Even if you’re new to sitting, put in your profile what experience you’ve had with what animals. No point in saying “we’ve had many animals at home”, if those were dogs and gerbils, and we want someone who knows cats.

Put in your profile a decent photo of yourself. We want to see who we would be letting into our home (so we recognise them)

Treat your profile as you would a job application, and put in relevant experience.


Thank you for your feedback @CatStaff … it’s always so insightful to hear from our owner and combined members. Relevant pet/animal experience is a very important part of the profile, I totally agree with you. Love your username btw - we are frequently “cat staff” :joy_cat:


Don’t be put off by a few declined applications …it will happen!


Make sure you all know the plan if the pet dies while the owner is away. Most of our sits have been with elderly dogs, 14, 15 and 17, and this has been essential but not the happiest discussion to have. One owner requested taking Lily to the vet to be stored until their return whereas another asked for Jack to be taken to the sister’s farm for a funeral and burial.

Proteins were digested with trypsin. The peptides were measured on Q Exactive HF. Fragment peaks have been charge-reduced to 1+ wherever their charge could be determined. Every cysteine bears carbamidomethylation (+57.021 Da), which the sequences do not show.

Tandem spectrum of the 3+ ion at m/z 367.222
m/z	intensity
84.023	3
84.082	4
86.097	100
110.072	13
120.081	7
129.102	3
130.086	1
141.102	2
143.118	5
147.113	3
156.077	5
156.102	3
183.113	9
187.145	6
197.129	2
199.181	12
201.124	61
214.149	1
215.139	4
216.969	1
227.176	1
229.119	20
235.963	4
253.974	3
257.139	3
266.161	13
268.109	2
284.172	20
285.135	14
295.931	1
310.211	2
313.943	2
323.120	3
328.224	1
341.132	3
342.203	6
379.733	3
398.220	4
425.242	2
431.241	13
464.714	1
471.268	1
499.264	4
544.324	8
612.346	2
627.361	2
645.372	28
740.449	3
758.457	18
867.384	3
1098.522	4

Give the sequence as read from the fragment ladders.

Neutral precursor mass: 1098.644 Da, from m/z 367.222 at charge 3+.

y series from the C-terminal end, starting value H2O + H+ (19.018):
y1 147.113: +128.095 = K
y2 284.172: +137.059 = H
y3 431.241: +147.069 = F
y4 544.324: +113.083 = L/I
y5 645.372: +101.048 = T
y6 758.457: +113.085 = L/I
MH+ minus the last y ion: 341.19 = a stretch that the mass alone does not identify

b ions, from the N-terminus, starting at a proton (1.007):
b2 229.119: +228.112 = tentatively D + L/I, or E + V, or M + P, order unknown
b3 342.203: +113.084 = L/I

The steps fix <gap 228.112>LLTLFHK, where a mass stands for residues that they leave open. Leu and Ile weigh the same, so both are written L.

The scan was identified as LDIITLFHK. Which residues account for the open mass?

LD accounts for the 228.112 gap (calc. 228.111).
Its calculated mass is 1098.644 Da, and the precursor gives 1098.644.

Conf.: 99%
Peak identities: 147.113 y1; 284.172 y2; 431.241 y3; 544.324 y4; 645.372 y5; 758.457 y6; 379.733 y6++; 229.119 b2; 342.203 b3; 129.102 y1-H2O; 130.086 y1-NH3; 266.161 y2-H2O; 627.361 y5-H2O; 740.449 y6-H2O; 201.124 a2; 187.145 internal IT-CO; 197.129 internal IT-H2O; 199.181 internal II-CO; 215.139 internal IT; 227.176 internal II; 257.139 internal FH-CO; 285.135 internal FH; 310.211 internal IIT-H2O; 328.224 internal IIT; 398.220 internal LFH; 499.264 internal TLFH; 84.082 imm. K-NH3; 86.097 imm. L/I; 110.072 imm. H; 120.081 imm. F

That’s an excellent point @Noelene, we have sadly helped three pets transition and it’s not always age related.

Especially on long sits I have a conversation with owners beginning with… “In the unlikely event of a life threatening emergency” of course I pick the time and the place and put myself in their place (which I have been many times) also asking if their vet knows their wishes and suggest they put it in writing which will make sure their wishes are fulfilled and also helping relieve the sitter from being part of what can be a very difficult decision making process, being the comforter is emotionally difficult enough.